Martha Laurens (daughter of Henry and Eleanor Laurens). John Wollaston c 1767
Martha Laurens Ramsay (1759-1811), South Carolina gentry wife & mother & exemplar of dutiful womanhood, was born in Charleston. Her posthumous memoir, edited & expanded by her husband, was published in 1812, as a model for American women, especially mothers, in the 19C. A perfect guide for Republican Motherhood.
Her father, Henry Laurens, was of French Huguenot descent, the grandson of Andre’ Laurens, a saddler, who had arrived in Carolina during the 1690’s. Her mother was Eleanor Ball, daughter of Elias Ball, a planter, who had come from Devonshire, England. Active in the rice & slave trades after 1747, Henry Laurens had accumulated one of the largest Carolina fortunes by 1762, when he turned planter, buying plantations totaling some 20,000 acres & preparing to live off his wealth invested in land & slaves. Martha was the 5th daughter & the 8th of his 13 children. As a child Martha Laurens demonstrated great eagerness for learning. She could read easily at age 3 & soon learned French, English grammar, geography, arithmetic, & some geometry. Her father approved of her studious habits but cautioned her that a knowledge of housewifery was the 1st requisite in female education. In her 12th year she “began to be the subject of serious religious impressions.”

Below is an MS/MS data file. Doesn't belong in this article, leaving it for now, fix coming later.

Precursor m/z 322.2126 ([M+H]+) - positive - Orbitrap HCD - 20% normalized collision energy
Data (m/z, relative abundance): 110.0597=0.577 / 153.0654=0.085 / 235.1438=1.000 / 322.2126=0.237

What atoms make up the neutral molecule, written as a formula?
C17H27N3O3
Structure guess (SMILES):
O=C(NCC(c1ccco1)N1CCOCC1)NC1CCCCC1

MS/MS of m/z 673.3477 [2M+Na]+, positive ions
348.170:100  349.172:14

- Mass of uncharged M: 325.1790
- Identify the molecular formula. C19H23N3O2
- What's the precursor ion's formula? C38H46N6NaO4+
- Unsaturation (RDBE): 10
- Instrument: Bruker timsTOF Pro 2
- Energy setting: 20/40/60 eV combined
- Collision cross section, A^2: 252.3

By the time of their mother’s death in 1770, however, only 5 children survived. Martha herself, it is said, was thought to have succumbed to smallpox as a baby & had been laid out for burial when an ocean breeze revived her. After her mother’s death, her upbringing fell largely to her aunt & uncle, Mary & James Laurens. Left in their care in 1771, along with a younger sister, when her father took her brothers abroad for schooling, she lived with them for 11 years, at first in Charleston, & then abroad, where James Laurens had gone for his health. They spent several years in England, from 1775 to 1778, & then went to live at Vigan in the south of France. Much of this time Martha served as nurse for her ailing uncle.